Spaceflight Now: Breaking News

A repaired U.S. Air Force rocket set for launch
Booster to deploy small satellites

Posted: Jan. 10, 2000

The OSPSLV rocket during pathfinder exercises in 1999 at Vandenberg Air Force Base in California. Photo: Spaceport Systems International
A converted U.S. Air Force Minuteman 2 missile stands poised on a California launch pad for liftoff this week after workers solved problems that kept the booster grounded for a month.

The rocket was reassembled last Thursday, clearing the way for liftoff from the Commercial Launch Facility at Vandenberg Air Force Base on Saturday at 0254 GMT (9:54 p.m. EST Friday).

The so-called Orbital Suborbital Program Space Launch Vehicle had been scheduled for its maiden flight in early December, but a pair of technical troubles surfaced during a routine mission dress rehearsal.

During the test, the onboard C-band transponder and the Modular Avionics Control Hardware, or MACH, failed to work properly. The transponder is used to track the rocket during launch and the MACH controls telemetry, power and ordnance commands on the vehicle.

To fix the problems, the rocket's top half -- the third and fourth stages along with its attached satellite payloads enclosed within the protective nose cone -- were removed and hauled to a processing building.

Both units are located in the rocket's avionics section between the fourth stage and satellites, an area that cannot be accessed at the launch pad.

Once in the hangar, workers were able to replace the C-band beacon and fix the MACH computer with a software change, said U.S. Air Force spokeswoman Lt. Colleen Lehne.

The OSPSLV rocket, also known as Minotaur, features the first and second stages of a Minuteman 2 Intercontinental Ballistic Missile. The third and fourth stages are from Orbital Sciences' air-launched Pegasus rocket.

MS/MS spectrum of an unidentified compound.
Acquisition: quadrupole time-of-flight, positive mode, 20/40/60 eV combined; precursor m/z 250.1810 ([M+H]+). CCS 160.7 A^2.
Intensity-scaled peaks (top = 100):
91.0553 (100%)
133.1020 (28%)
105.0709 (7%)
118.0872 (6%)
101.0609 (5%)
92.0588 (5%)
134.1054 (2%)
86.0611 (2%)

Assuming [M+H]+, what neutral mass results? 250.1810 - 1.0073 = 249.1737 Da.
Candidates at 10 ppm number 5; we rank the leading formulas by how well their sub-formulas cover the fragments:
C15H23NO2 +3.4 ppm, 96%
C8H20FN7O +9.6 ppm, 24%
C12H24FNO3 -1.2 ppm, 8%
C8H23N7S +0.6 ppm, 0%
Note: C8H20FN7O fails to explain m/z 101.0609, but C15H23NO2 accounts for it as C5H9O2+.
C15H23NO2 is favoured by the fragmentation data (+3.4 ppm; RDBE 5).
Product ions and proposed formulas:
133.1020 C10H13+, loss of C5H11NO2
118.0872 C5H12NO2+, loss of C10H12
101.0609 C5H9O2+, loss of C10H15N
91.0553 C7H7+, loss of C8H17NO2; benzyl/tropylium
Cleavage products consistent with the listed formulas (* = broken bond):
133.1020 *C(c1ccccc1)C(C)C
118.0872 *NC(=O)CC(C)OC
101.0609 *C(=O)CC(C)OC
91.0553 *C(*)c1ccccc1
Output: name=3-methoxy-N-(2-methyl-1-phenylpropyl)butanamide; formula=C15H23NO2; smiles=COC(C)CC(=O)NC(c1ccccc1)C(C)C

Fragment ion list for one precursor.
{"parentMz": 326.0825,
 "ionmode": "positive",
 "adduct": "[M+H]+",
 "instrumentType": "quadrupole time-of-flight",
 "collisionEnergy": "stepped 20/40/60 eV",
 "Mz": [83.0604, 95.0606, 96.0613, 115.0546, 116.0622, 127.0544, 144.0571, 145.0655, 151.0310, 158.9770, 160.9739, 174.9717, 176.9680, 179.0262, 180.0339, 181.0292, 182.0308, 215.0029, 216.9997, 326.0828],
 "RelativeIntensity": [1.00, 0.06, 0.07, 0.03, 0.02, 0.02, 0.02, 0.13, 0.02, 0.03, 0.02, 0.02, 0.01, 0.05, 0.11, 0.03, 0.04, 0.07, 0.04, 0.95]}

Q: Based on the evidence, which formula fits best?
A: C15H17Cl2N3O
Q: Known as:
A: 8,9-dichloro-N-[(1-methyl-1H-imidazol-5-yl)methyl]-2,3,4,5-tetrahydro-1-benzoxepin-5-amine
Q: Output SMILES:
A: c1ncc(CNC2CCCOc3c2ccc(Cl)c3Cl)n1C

This upcoming launch will attempt to prove the combination rocket's capability to place satellites into space by using leftover Minuteman 2 missile stages. There are currently 350 Minuteman 2 missiles in storage, the U.S. Air Force says.

The JAWSAT payload seen attached to the OSPSLV rocket before the fairing was installed. Photo: Spaceport Systems International
The inaugural passenger is the Joint Air Force Academy-Weber State University multi-payload adapter called JAWSAT.

JAWSAT will haul four separate microsatellites into orbit and then release them.

The first to separate will be Arizona State University's ASUSAT, followed by the U.S. Air Force Research Laboratory's Optical Calibration Sphere Experiment, Stanford University's OPAL satellite and finally the U.S. Air Force Academy's FalconSat.

Later in the launch, JAWSAT will be jettisoned from the rocket's fourth stage.

JAWSAT will circle the Earth with two permanently attached experiments. They are the Plasma Experiment Satellite sponsored by NASA's Marshall Space Flight Center and Weber State University's Attitude Controlled Platform.

Flight data file
Vehicle: OSPSLV-1
Payload: JAWSAT
Launch date: Jan. 15, 2000
Launch time: 0254 GMT (9:54 p.m. EST Jan. 14)
Launch site: CLF, Vandenberg Air Force Base, Calif.

Pre-launch briefing
Learn more about the mission.

OSP Minotaur - description of U.S. Air Force OSPSLV rocket.

Payloads - a look at JAWSAT and the other satellites to be launched on this flight.

Launch timeline - chart with description of events to occur during launch.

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